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So, I'm looking around at guitar teachers...

 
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plaidbeer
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Joined: 21 Aug 2010
Posts: 1256
Location: Houston, Texas

PostPosted: Tue Feb 01, 2011 3:00 am    Post subject: So, I'm looking around at guitar teachers... Reply with quote

For those of you who took and/or teach lessons, what's the best way to go about choosing a guitar instructor? I need some very basic lessons to help with forming chords and techniques.

Just wanted to ask your input on a few things:

1. What's a reasonable rate?
2. Does it matter if your teacher has similar or different tastes in music than your own?
3. Are there any other factors I should take into consideration when choosing an instructor?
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robroe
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Joined: 20 Apr 2006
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PostPosted: Tue Feb 01, 2011 4:12 am    Post subject: Reply with quote

my dad was in a band with a dude that ran a music shop. i took lessons from a guy there.



pretty simple.


i took lessons for 5 fuckin years, and learned how to read all sorts music. thats all i took away from it was reading music, and developing an ear for tuning (we didn't use a guitar tuner, he made me tune my guitar to his each week by ear).


you are going to learn chords on your own bro. learn your own songs.

i purposely told the lesson dude "look make me play shit that i normally wouldn't play, because i really want to learn how to play the thing correctly, i can learn Teen Spirit on my own"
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taylornutt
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Joined: 17 Sep 2009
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Location: Dallas, TX

PostPosted: Tue Feb 01, 2011 4:42 am    Post subject: Reply with quote

I just started giving guitar lessons at my school last week. According to Robroe, I am doing the right thing. With the internet, you can learn songs, chords, and solos. I am trying to emphasize basics like tuning, caring for the guitar, basic terminology---strong foundation. I want my students to explore the music that interests them and introduce them to things they have not heard before.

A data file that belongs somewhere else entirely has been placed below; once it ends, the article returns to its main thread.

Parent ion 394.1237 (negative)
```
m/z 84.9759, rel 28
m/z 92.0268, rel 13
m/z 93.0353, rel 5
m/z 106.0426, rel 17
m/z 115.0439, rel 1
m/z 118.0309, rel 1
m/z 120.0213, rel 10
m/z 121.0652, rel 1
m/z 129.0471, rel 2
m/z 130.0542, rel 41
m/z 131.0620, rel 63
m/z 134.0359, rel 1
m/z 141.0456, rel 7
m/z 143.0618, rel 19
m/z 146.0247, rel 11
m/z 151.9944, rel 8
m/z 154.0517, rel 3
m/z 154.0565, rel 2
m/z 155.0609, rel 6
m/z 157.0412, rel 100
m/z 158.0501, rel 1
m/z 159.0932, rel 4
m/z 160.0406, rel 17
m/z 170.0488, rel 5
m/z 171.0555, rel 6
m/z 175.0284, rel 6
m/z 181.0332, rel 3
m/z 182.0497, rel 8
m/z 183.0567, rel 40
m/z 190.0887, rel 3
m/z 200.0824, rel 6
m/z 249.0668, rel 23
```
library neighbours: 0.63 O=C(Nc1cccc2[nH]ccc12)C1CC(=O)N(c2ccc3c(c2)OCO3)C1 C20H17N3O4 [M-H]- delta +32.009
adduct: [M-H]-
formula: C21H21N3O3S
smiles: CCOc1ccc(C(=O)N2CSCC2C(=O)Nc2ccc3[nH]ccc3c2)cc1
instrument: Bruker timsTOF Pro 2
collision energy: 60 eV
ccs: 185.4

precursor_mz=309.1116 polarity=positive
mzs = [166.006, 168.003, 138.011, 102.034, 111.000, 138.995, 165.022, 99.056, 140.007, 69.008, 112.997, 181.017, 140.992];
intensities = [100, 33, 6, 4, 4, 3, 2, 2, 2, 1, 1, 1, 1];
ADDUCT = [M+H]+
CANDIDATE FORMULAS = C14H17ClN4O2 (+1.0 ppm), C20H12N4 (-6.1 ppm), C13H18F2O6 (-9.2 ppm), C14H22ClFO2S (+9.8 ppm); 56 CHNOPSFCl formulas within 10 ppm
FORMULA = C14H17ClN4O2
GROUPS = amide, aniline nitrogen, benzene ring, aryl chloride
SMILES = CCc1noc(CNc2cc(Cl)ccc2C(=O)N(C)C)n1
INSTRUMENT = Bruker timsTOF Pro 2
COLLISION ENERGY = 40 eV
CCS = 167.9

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Billy3000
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Joined: 20 Apr 2006
Posts: 3033
Location: Atlanta

PostPosted: Tue Feb 01, 2011 5:16 am    Post subject: Reply with quote

Pretty much anybody that is teaching guitar should be able to teach you whatever you want to learn. Most of my students want to learn songs that they like and need help with getting the techniques and strum patterns down. I have also had students that just want to learn how to play in general, so I stick to a book with them that goes over techniques, how to read music, etc. And I've had students that want to learn to write and play their own songs, so I teach them what they need to know, with a focus on chord patterns and keys.

When I was running my guitar lesson business myself up in NC, I was charging $25 an hour and $15 a half hour, and I was driving to my student's homes. I was undercutting all the shops by at least $15 per lesson with the added benefit of me coming to them. When I moved to Atlanta, advertising my lessons on Craigslist didn't work as well as it did in NC, so I got a job for a company that books my lessons, and gets me new students and plans my schedule for me so I don't have to and I get paid $23 an hour, and get paid for travel to and from lessons. I don't know what my boss charges for the lessons though. Considering that for only $5 less than what I was charging myself in NC, I don't have to deal with the advertising, scheduling, and bringing in new lessons myself, it's a pretty good deal for me.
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Johno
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Joined: 20 Apr 2006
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PostPosted: Tue Feb 01, 2011 8:53 am    Post subject: Reply with quote

just get a chord book & watch tutorials on youtube.

Or do it the old skool way just join a local band you will learn faster.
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George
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Joined: 03 Jul 2009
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PostPosted: Tue Feb 01, 2011 9:14 am    Post subject: Reply with quote